Distance learning presents a new set of challenges for schools. From finding ways to establish a schedule and rules to ensure that technology is reliable for daily instruction, educators and administrators have likely adapted more this year than any previous year. Following an individualized education program (IEP) can be especially difficult, as many accommodations are designed for in-person instruction rather than virtual instruction.
Technology and accommodations for virtual IEP compliance
The IEP team will need to make some adjustments to a student’s accommodations to ensure that educators and specialists adhere to the IEP’s requirements to prevent them from getting left behind. Fortunately, many tools are available to transition an IEP to a virtual learning environment.
1. Productive virtual IEP meetings
In-person IEP meetings are familiar territory, so switching to a virtual meeting could be worrisome for parents and students, especially. They want their voices heard, and they’re used to advocating for the student in the presence of educators and specialists.
To conduct an IEP meeting remotely, the school needs to ensure that the family has what they need to connect and engage. The school can provide a computer and internet access if the family doesn’t have these tools already. Everyone in the IEP meeting can join 15 minutes before the scheduled start to test equipment, audio, video, and internet connections. Remind participants to mute their microphones when they aren’t talking to prevent disruptive background noises and feedback.
To boost the productivity of the meeting, consider creating an agenda presentation to screen-share with participants. This can help you stay on topic and move through the meeting without missing important points. Make sure the student, parent, educators, and specialists each have a few minutes to share their thoughts or voice concerns.
2. Small group or one-to-one video meetings
For students with a small group accommodation in their IEP, you might schedule one-to-one or small group video conferences outside of the student’s class video schedule. Use the smaller meetings to connect with parents or guardians, if necessary, and recap any information from class meetings. Allow the student to ask questions about a lesson or assignments.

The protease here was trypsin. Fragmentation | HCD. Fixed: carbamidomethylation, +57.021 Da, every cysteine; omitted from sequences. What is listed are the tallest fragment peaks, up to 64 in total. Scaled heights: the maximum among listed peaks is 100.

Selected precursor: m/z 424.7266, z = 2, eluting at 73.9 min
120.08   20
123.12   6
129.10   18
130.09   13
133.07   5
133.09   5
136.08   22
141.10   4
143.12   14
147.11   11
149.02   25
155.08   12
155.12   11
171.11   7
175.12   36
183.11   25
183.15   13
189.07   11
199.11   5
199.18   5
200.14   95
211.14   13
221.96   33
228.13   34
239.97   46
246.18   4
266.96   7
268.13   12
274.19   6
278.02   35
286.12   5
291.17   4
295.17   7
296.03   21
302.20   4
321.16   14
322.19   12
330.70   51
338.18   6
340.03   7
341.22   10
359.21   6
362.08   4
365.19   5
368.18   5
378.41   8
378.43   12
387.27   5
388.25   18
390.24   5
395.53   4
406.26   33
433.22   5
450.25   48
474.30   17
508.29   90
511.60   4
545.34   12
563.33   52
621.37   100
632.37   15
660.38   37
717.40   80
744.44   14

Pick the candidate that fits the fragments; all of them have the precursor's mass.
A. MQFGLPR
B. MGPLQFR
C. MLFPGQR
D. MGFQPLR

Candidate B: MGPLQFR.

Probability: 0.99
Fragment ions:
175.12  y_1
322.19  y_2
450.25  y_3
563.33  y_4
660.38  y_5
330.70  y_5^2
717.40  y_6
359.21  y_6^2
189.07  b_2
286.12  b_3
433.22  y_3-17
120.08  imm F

3. Video recording or lesson presentations
Consider recording class video meetings for students on an IEP who need review checks to ensure that they understand instructions and lessons. They can replay the recordings on their own time to absorb any missed information. Creating a presentation for a lesson may also help present lessons to students who require visual accommodations. Use the presentation to guide your virtual meeting and send students a copy or link to access the presentation after the meeting.
4. Take-home kits
Students experiencing sensory processing or focus challenges in school may still experience them at home. Consider offering a take-home kit that targets each student’s unique needs. You might add fidget tools, noise-canceling headphones, a weighted vest, and other items that have helped the student at school.
You can also send worksheets, books, and learning tools home for extra practice. Depending on the student’s grade, some helpful additions might include multiplication and division cards, math cubes, a graphing calculator, and sight word lists.
5. Sensory breaks
Sensory breaks can be as crucial for students in a virtual learning environment as they are in the traditional classroom. Be sure to offer time for students to take a sensory break during and between video meetings. A sensory break can be as simple as letting students get up from their chairs to walk around the room, turn their computer volume off for three minutes, or listen to a relaxing song.
You may need to make additional accommodations for some students. Pay attention to signs that a student might need a sensory break, like fidgeting or covering their ears. Give them a gesture or verbalize that it’s okay to take a quick break.
Distance learning requires everyone involved in a student’s education to remain adaptable. If an accommodation doesn’t work, try something new. Remain in communication with teachers, parents or guardians, and specialists to determine what is and isn’t working to ensure that the student has fair and equal access to education while learning remotely.